Webb was in love with Tierney, Anderson is in love with Price, and Price was attempting to marry Tierney for her money and position. Andrews ignores Anderson, appears bemused by the conceited and mendacious Webb, and suspects Price, whose character he clearly disapproves of. Price and (especially) Webb underestimate Andrews, who is more perceptive than he appears. A major plot twist occurs midway, and of course there are further twists near the film's resolution.
How others will see it. Laura was a box office success, and was admired by contemporary critics. It was nominated for five Oscars, winning for its black and white cinematography. Webb's preening performance was nominated, as were the screenwriters and director. Its influence is confirmed by its eventual addition to the National Film Registry.
Interestingly, the score received no nominations, even though the Laura theme was heralded and several versions of it (including one by Frank Sinatra) became hits. Preminger had initially wanted the Duke Ellington Orchestra to record music for the film, but that would have to wait until 1959 and Anatomy of a Murder. Ellington's own version of the Laura theme is on their 1956 Bethelem LP, Duke Ellington Presents.
The imdb.com user ratings are extremely high except from viewers under 18, who likely find Andrews boring and wonder why Price (if they are familiar with him at all) doesn't break into his trademarked insane laughter. Women over 45 give the film a remarkable 8.8 out of 10, presumably pleased at the happy ending. Everybody gets what they really want: Andrews gets beautiful Tierney, Anderson gets Price back, Price gets Anderson's money, Tierney gets the flesh and blood man she secretly pines for (it's a movie), and Webb gets a dramatic sendoff that will keep him a household name forever.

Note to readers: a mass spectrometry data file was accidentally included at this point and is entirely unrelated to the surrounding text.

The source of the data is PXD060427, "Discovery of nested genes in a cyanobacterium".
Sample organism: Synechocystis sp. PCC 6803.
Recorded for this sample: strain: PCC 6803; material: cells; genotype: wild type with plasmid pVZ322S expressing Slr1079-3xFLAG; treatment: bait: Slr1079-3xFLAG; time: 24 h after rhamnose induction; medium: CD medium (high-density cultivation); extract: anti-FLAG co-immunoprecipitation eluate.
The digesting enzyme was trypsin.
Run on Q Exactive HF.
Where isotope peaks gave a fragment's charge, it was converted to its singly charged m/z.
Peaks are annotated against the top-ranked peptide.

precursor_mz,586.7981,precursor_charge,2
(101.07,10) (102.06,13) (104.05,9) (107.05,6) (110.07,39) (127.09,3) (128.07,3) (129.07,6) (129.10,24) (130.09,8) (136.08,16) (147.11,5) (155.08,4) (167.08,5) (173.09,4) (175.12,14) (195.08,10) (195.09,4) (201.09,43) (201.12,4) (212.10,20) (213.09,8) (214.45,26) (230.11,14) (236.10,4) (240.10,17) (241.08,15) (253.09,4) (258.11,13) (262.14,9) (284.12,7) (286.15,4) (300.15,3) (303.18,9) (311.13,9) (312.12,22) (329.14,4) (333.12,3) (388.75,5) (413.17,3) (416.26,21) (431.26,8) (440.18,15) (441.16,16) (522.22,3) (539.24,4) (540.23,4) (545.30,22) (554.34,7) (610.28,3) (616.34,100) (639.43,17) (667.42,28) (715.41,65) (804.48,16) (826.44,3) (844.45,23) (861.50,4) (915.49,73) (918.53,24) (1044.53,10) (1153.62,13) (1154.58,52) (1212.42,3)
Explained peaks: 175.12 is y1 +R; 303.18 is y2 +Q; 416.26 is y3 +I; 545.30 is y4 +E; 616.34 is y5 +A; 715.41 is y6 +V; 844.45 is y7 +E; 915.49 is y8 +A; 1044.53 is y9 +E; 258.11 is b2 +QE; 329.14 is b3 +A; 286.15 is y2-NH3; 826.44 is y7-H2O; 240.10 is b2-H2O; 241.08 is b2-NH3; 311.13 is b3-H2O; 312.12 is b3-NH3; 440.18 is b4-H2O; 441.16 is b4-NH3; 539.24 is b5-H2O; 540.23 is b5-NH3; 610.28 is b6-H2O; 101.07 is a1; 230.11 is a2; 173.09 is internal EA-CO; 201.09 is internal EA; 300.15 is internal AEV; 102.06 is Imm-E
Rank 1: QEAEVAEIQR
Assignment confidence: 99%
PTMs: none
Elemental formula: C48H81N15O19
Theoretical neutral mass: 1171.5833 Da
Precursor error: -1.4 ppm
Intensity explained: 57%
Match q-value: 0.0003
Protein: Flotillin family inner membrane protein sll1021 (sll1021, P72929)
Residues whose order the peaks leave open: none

How I felt about it. It is not an original observation to note that Laura's two suitors appear to be homosexuals. Although Laura was ravishing, neither have a sexual interest in her. Webb looks forward to an endless series of Tuesday and Thursday night private dinners and poetry readings, while Price wants the ideal hostess and escort to the social engagements he cherishes.
Only Andrews loves Tierney as a woman, and thus we are supposed to be on his side, that of the handsome hero with a baritone voice and an indifference to genteel society. He represents "real men" everywhere, unlike Webb and Price, both of whom are fops.
Yet I suspect than many viewers sympathize with Clifton Webb. He is the only character, aside from the possibly disturbed maid, Dorothy Adams, that demonstrates an emotional attachment to Laura. We also feel sorry for him because what he wants, Laura, is ultimately unattainable. She is decades younger than him, and inevitably wants more from a man than a well-delivered bon mot, which is all that Webb can provide once his connections have been played.
So, Webb is actually pathetic, something that Andrews sees immediately. His celebrity and arrogance are a guise to conceal his status as a lovesick fool. But the ending doesn't satisfy. Webb isn't the kind of man to plot revenge with a shotgun. He would be the first to endorse the hoary maxim that the pen is mightier than the sword. One can see Webb writing a snarky column about the checkered past of Vincent Price. However, physical violence ought to be beneath him.
Thus, the movie would have a better, and more surprising, ending if Judith Anderson had been the killer. The icy villainess from Rebecca would have made a fine cold-blooded murderer. And her motive, to regain Price, made sense.
But the real hero of Laura isn't any of the memorable characters. The hero is producer/director Otto Preminger, who knew enough to fire the initial director, Rouben Mamoulian, and scrap his footage. He transformed Vera Caspary's novel into morality tale about the decadence of the good life. Laura, the prize, is won not by the acerbic wit or the blueblood wannabe, but by the hard-working flatfoot who has never opened a copy of Variety.